CyberTech Rambler

May 28, 2008

Licensing in virtualization world

Filed under: Uncategorized — ctrambler @ 11:43 am

I understand where Jon Brodkin comes from when he argues that virtualization of Windows does not means necessarily means reduced licensing fee. If any, I am on the receiving end. Recently, I wanted to run Windows in a virtual machine on my Mac at work. A year ago, I would had have to fork out for Windows Business edition which is a bombshell for an operating system I would rarely use. But I now have the choice of Windows Home Edition now. As I was in the European Union, the “N” Edition would had suited me better. The reason why I am still without a Window Virtual Machine? I cannot find an “N” edition that is cheaper than the non-“N” edition.

Why didn’t Microsoft allow virtualization of Windows Home Edition earlier? According to them, no demand from consumers. Not true, I wanted one and I am not alone. The truth is it is a business decision. Microsoft felt it had no need to compete in the market segment for which  Windows Home Edition is targeted at and has set the price to target maximum profit for itself. Nothing wrong here as it is simple economics at work.

However, where Windows face competition, i.e., in the Business world, Microsoft allowed virtualisation from day one. In fact, the virtualisation deal is fairly good: 4 virtual machines per license.

Moreover, compared to other companies, Microsoft’s licensing deals are normally better than its competition when there are competition. Before virtualization licensing, it is multicores licensing that is the problem. A lot of establish companies had chosen to license their software per-core, but Microsoft is one of the first few major companies to have licensing deal that has the same price for a reason number of cores (normally 4 or less).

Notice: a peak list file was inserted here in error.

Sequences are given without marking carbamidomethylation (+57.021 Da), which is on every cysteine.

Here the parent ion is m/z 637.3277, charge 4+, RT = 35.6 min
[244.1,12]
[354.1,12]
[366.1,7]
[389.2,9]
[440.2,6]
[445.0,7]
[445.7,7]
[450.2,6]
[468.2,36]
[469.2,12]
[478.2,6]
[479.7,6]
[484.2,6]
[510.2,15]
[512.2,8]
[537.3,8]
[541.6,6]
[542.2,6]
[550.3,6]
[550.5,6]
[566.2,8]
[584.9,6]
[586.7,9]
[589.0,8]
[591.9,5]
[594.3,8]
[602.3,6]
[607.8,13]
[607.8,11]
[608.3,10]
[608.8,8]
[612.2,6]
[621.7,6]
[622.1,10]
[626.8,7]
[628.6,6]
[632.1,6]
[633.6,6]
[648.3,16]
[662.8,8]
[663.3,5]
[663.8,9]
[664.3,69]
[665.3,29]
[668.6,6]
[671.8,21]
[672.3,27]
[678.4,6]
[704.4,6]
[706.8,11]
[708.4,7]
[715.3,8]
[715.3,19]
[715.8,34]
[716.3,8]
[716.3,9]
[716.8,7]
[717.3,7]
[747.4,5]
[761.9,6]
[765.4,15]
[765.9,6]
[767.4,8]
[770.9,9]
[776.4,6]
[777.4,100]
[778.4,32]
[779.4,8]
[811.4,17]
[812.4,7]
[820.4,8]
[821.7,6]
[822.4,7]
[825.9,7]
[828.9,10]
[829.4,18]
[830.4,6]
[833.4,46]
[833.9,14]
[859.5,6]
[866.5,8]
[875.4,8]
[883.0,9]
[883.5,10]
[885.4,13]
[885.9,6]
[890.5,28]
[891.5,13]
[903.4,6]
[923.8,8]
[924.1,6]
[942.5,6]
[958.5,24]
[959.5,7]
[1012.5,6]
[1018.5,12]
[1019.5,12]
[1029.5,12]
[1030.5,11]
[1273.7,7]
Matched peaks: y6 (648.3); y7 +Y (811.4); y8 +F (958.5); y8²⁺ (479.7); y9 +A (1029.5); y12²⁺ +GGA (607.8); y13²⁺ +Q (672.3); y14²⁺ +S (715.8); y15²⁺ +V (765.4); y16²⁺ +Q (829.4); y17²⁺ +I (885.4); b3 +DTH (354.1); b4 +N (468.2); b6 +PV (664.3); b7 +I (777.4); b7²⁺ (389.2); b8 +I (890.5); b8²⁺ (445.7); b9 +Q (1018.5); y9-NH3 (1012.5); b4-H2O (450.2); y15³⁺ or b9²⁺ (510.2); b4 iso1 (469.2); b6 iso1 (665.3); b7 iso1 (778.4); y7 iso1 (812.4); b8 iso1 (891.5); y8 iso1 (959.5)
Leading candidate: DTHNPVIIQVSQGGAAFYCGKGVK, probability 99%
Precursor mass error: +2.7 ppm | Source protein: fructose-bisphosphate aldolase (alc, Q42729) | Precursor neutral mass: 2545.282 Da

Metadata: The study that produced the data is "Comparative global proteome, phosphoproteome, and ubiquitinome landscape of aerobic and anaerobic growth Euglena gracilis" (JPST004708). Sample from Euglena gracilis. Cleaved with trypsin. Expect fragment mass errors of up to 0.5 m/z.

If you ask me, as far as business is concern, Microsoft’s deal for virtualization is reasonable from day one. If you are going to use proprietary programs, you do expect to pay more if you have more machines, no matter what type of machine (virtual or physical) you use. From a software business viewpoint the fact that the software on virtual or a physical machine does not really make a different. After all, hardwares are customers’ problem. Having said that, I understand the fact that it is easier to create a lot of virtual machines on one piece of hardware and this will quickly escalate the cost of licensing and software vendors must take that into account in pricing.

Hence my advice to people needing virtualization: Shop around, keep the pressure up by fostering competition. With that, you will get a better price from ALL your suppliers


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